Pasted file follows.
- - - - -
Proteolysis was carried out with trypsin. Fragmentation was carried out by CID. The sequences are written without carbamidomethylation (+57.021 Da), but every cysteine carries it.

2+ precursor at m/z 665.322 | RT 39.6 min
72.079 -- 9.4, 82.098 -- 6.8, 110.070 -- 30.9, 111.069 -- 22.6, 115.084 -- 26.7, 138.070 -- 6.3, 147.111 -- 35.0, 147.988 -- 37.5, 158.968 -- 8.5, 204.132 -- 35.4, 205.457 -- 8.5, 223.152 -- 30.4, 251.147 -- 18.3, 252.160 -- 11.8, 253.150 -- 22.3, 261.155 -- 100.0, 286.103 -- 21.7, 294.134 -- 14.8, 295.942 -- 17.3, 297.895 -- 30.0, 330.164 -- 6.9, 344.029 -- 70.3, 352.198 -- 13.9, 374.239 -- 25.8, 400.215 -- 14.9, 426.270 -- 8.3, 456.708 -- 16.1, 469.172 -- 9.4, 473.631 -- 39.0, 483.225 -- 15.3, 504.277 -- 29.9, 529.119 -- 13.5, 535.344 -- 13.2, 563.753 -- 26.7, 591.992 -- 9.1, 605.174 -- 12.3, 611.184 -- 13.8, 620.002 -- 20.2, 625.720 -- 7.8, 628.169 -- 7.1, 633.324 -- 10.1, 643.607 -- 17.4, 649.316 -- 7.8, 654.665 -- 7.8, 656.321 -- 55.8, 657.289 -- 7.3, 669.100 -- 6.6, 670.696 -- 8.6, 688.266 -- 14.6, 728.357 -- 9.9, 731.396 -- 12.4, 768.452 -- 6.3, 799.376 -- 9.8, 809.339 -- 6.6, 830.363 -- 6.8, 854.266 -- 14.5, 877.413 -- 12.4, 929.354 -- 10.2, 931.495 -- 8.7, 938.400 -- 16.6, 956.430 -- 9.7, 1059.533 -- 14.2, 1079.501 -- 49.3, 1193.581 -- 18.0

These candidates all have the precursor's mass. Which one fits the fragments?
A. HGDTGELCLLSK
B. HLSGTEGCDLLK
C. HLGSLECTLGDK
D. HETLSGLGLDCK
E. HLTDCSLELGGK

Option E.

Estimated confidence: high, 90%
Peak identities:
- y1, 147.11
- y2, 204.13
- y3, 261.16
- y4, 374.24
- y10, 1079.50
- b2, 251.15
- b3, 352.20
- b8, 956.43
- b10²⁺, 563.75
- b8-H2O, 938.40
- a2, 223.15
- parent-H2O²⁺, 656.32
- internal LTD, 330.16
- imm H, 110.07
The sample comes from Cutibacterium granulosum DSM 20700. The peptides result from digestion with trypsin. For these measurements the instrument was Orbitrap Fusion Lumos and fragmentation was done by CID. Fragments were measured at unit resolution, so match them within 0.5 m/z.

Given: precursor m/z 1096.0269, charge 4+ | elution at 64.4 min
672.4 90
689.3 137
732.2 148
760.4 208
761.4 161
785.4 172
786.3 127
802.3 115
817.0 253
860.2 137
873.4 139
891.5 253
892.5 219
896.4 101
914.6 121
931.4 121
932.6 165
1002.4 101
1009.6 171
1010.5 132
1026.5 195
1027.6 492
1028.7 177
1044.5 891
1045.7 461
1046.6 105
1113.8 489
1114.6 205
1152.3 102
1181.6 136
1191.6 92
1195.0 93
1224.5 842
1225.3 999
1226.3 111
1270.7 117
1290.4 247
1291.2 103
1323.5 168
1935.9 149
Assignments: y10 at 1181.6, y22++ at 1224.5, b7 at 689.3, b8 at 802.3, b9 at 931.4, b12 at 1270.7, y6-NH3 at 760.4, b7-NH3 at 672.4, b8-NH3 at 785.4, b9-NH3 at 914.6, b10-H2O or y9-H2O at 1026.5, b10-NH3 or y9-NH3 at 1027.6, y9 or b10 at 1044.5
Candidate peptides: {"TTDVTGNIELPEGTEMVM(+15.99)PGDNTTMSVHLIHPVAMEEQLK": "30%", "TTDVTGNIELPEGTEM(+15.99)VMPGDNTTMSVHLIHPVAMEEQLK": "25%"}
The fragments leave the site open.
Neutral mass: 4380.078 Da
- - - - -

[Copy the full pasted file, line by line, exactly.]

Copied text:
Proteolysis was carried out with trypsin. Fragmentation was carried out by CID. The sequences are written without carbamidomethylation (+57.021 Da), but every cysteine carries it.

2+ precursor at m/z 665.322 | RT 39.6 min
72.079 -- 9.4, 82.098 -- 6.8, 110.070 -- 30.9, 111.069 -- 22.6, 115.084 -- 26.7, 138.070 -- 6.3, 147.111 -- 35.0, 147.988 -- 37.5, 158.968 -- 8.5, 204.132 -- 35.4, 205.457 -- 8.5, 223.152 -- 30.4, 251.147 -- 18.3, 252.160 -- 11.8, 253.150 -- 22.3, 261.155 -- 100.0, 286.103 -- 21.7, 294.134 -- 14.8, 295.942 -- 17.3, 297.895 -- 30.0, 330.164 -- 6.9, 344.029 -- 70.3, 352.198 -- 13.9, 374.239 -- 25.8, 400.215 -- 14.9, 426.270 -- 8.3, 456.708 -- 16.1, 469.172 -- 9.4, 473.631 -- 39.0, 483.225 -- 15.3, 504.277 -- 29.9, 529.119 -- 13.5, 535.344 -- 13.2, 563.753 -- 26.7, 591.992 -- 9.1, 605.174 -- 12.3, 611.184 -- 13.8, 620.002 -- 20.2, 625.720 -- 7.8, 628.169 -- 7.1, 633.324 -- 10.1, 643.607 -- 17.4, 649.316 -- 7.8, 654.665 -- 7.8, 656.321 -- 55.8, 657.289 -- 7.3, 669.100 -- 6.6, 670.696 -- 8.6, 688.266 -- 14.6, 728.357 -- 9.9, 731.396 -- 12.4, 768.452 -- 6.3, 799.376 -- 9.8, 809.339 -- 6.6, 830.363 -- 6.8, 854.266 -- 14.5, 877.413 -- 12.4, 929.354 -- 10.2, 931.495 -- 8.7, 938.400 -- 16.6, 956.430 -- 9.7, 1059.533 -- 14.2, 1079.501 -- 49.3, 1193.581 -- 18.0

These candidates all have the precursor's mass. Which one fits the fragments?
A. HGDTGELCLLSK
B. HLSGTEGCDLLK
C. HLGSLECTLGDK
D. HETLSGLGLDCK
E. HLTDCSLELGGK

Option E.

Estimated confidence: high, 90%
Peak identities:
- y1, 147.11
- y2, 204.13
- y3, 261.16
- y4, 374.24
- y10, 1079.50
- b2, 251.15
- b3, 352.20
- b8, 956.43
- b10²⁺, 563.75
- b8-H2O, 938.40
- a2, 223.15
- parent-H2O²⁺, 656.32
- internal LTD, 330.16
- imm H, 110.07
The sample comes from Cutibacterium granulosum DSM 20700. The peptides result from digestion with trypsin. For these measurements the instrument was Orbitrap Fusion Lumos and fragmentation was done by CID. Fragments were measured at unit resolution, so match them within 0.5 m/z.

Given: precursor m/z 1096.0269, charge 4+ | elution at 64.4 min
672.4 90
689.3 137
732.2 148
760.4 208
761.4 161
785.4 172
786.3 127
802.3 115
817.0 253
860.2 137
873.4 139
891.5 253
892.5 219
896.4 101
914.6 121
931.4 121
932.6 165
1002.4 101
1009.6 171
1010.5 132
1026.5 195
1027.6 492
1028.7 177
1044.5 891
1045.7 461
1046.6 105
1113.8 489
1114.6 205
1152.3 102
1181.6 136
1191.6 92
1195.0 93
1224.5 842
1225.3 999
1226.3 111
1270.7 117
1290.4 247
1291.2 103
1323.5 168
1935.9 149
Assignments: y10 at 1181.6, y22++ at 1224.5, b7 at 689.3, b8 at 802.3, b9 at 931.4, b12 at 1270.7, y6-NH3 at 760.4, b7-NH3 at 672.4, b8-NH3 at 785.4, b9-NH3 at 914.6, b10-H2O or y9-H2O at 1026.5, b10-NH3 or y9-NH3 at 1027.6, y9 or b10 at 1044.5
Candidate peptides: {"TTDVTGNIELPEGTEMVM(+15.99)PGDNTTMSVHLIHPVAMEEQLK": "30%", "TTDVTGNIELPEGTEM(+15.99)VMPGDNTTMSVHLIHPVAMEEQLK": "25%"}
The fragments leave the site open.
Neutral mass: 4380.078 Da